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Six Signs of Quality Early Childhood Education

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teacher in lovely interaction with small group of children. Six signs of quality early childhood education

Six Signs of Quality Early Childhood Education.

What is quality?

Actual quality is about what a parent and child experiences and how they see their experience.

As Dr Sarah Alexander, an international expert on Quality in ECE has argued, quality is “in the eye of the beholder”.

Dr Alexander has provided the “Six Signs of Quality Early Childhood Education” for parents to refer to. Together these signs of quality show if an early childhood service is quality or not quality, for the child and their family.

Additionally, the Ministry of Education sets measurable standards that all services must meet by law and in return for receiving public funding. The regulations can cover structural indicators of quality, such as low child:adult ratios, early childhood qualified teachers, and small group size. Regulations are set to provide for the minimum acceptable level of quality from the government’s perspective as a main funder of early childhood education, rather than the optimal level for children.

The Six Signs of Quality Early Childhood Education

The child is happy

The child is happy to be at the centre or service. The child shows lots of smiles and laughter, receives and gives hugs, and builds friendships with others at the service. They are always keen in the morning to get ready to go to the service.

The child’s health and safety is ensured

A high level of supervision of children is provided at the service. There is strong knowledge among the adults as to what to expect developmentally of children in their abilities and reactions. Hygiene practices are great and the chance of children getting sick from a contagious disease is therefore low. Potential safety risks for children in the play environment are carefully managed.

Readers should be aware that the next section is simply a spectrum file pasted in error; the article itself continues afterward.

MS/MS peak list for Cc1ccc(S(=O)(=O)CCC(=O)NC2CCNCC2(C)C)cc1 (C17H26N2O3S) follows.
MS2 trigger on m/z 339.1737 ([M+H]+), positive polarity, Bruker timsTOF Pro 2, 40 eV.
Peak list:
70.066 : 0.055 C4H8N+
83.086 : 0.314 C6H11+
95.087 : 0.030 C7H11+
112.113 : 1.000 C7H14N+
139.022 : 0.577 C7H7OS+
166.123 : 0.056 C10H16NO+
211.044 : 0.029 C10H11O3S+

The child’s learning is supported and enriched 

The child is exposed to learning and experiences beyond what the child already knows and experiences at home and in other settings.

The environment is stimulating and suits the child

There are lots of things to interest the child and keep the child busy and occupied. What is provided at the service for the child to do, gives the child a sense of being able to push oneself towards doing things at a higher level of difficulty and to try new things.

Family values, beliefs and language are truly supported

There is consistency between what the parents and family value and their aspirations for their child and the views, expectations and practices of the people caring for the child in the early childhood programme.

Parents’ needs for support with childcare and early childhood education are fully met 

You can tell this is achieved when parents don’t feel grumpy about anything at the programme –  instead parents feel delighted that they have enrolled with the service and feel like shouting from the roof-tops about how great it is for them and their child.

These six signs of quality early childhood education are inter-related, for example if a child is not happy then the child will gain less from attending the educational programme.

It is essential for an early childhood service to fully meet expectations for children’s happiness and safety and health. If a service has some deficiencies in the other areas (i.e. provisions for children’s learning, environmental stimulation, supporting family culture and language, and parents’ needs) and if these deficiencies are considered minor and can be made-up for at home or elsewhere then the service may still be acceptable for the child and family.

Checklist for parents when choosing care

A checklist that provides more detailed items for parents to check when choosing an early childhood service is available from the My ECE parents website.

The not-so-secret formula for quality ECE for children

The formula for quality early childhood education is now available as a single poster you can download and print.

The formula reflects over thirty years of research into factors important for effective teaching for diverse children and empirical indicators of quality ECE related to child outcomes.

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